Facebook and the War on Fake News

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The concept of fake news has been at the forefront of American politics since the 2016 election. One of the reasons that Trump was able to win that year’s election was the massive spread of false information and propoganda by alt right groups and foreign nations like Russia. Facebook was the platform of choice for many of these groups because of how easy it was to spread information on the site, real or not. Facebook has come under fire for these issues in the past few years, and they are just now starting to make progress in snuffing out these fake stories before they are able to spread across the platform. This is a very complicated issue because of how quickly things can spread on the internet. If one person shares an article, ten of his friends might share it, and then ten of their friends might share it. The number of people being exposed to the article grows exponentially, making it crucial to block a fake news article as quickly as possible.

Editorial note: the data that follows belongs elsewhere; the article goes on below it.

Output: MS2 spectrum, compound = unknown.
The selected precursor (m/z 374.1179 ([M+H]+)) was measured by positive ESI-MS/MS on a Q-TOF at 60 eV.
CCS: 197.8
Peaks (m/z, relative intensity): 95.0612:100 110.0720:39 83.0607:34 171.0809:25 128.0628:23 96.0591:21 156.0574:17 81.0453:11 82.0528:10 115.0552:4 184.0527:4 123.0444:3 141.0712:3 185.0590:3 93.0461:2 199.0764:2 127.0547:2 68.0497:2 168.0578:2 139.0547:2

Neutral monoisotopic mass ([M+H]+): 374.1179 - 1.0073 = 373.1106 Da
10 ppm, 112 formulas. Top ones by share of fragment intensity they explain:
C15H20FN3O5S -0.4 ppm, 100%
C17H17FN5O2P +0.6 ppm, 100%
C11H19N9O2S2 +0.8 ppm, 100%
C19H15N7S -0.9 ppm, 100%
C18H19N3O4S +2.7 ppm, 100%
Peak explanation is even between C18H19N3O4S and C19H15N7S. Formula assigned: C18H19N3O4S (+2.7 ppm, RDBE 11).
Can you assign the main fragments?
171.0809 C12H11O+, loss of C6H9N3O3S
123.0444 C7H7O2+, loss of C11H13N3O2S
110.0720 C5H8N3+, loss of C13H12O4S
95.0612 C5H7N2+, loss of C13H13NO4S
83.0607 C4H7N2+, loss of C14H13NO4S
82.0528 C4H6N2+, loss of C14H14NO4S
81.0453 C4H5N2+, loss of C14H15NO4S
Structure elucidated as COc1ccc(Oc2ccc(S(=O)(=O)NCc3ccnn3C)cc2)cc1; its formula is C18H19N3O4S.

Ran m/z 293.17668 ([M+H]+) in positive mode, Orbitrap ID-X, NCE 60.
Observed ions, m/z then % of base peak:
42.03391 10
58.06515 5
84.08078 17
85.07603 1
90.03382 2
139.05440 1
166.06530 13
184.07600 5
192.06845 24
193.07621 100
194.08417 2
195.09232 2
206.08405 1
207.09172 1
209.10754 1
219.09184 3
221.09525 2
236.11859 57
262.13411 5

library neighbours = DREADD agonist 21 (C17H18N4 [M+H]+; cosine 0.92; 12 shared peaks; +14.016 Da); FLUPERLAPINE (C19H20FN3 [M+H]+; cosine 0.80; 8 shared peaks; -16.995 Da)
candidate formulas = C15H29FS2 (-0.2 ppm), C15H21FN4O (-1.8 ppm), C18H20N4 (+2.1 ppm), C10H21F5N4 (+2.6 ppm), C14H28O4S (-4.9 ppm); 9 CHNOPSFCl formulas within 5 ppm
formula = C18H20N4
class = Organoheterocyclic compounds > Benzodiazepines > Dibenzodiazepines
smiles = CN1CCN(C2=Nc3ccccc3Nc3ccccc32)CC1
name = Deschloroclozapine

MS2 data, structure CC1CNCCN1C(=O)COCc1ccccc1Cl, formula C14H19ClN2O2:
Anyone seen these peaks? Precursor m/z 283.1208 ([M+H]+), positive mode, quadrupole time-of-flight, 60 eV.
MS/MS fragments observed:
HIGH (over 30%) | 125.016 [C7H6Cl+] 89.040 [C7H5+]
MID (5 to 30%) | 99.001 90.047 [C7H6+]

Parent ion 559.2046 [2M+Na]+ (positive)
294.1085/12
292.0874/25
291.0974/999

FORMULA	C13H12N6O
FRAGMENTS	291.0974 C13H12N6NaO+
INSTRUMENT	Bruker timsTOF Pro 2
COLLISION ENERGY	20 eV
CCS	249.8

Facebook has recently created a page on its website titled “Tips to Spot False News”. This page shows how Facebook is trying to equip its users to identify and report fake news on the platform. It first explains what Facebook themselves are doing, such as “remove[ing] fake accounts and disrupt[ing] economic incentives for people that share misinformation.” It then lists 10 tips for users to determine for themselves what is fake:

Facebook’s tips for spotting false news

These tips can all pretty much be summed up with using common sense and checking other sources to confirm the information you see. One interesting tip was to make sure the story is not a joke. Parody news websites on both sides of the political spectrum like The Onion and The Babylon Bee have been getting harder and harder to separate from reality as of late. President Trump even retweeted an article from the Babylon Bee last week. While it is nice to see Facebook trying to educate its users, this list does not tell people anything they do not already know in my opinion. This just distracts from the real problem at hand, preventing fake news from being spread in the first place.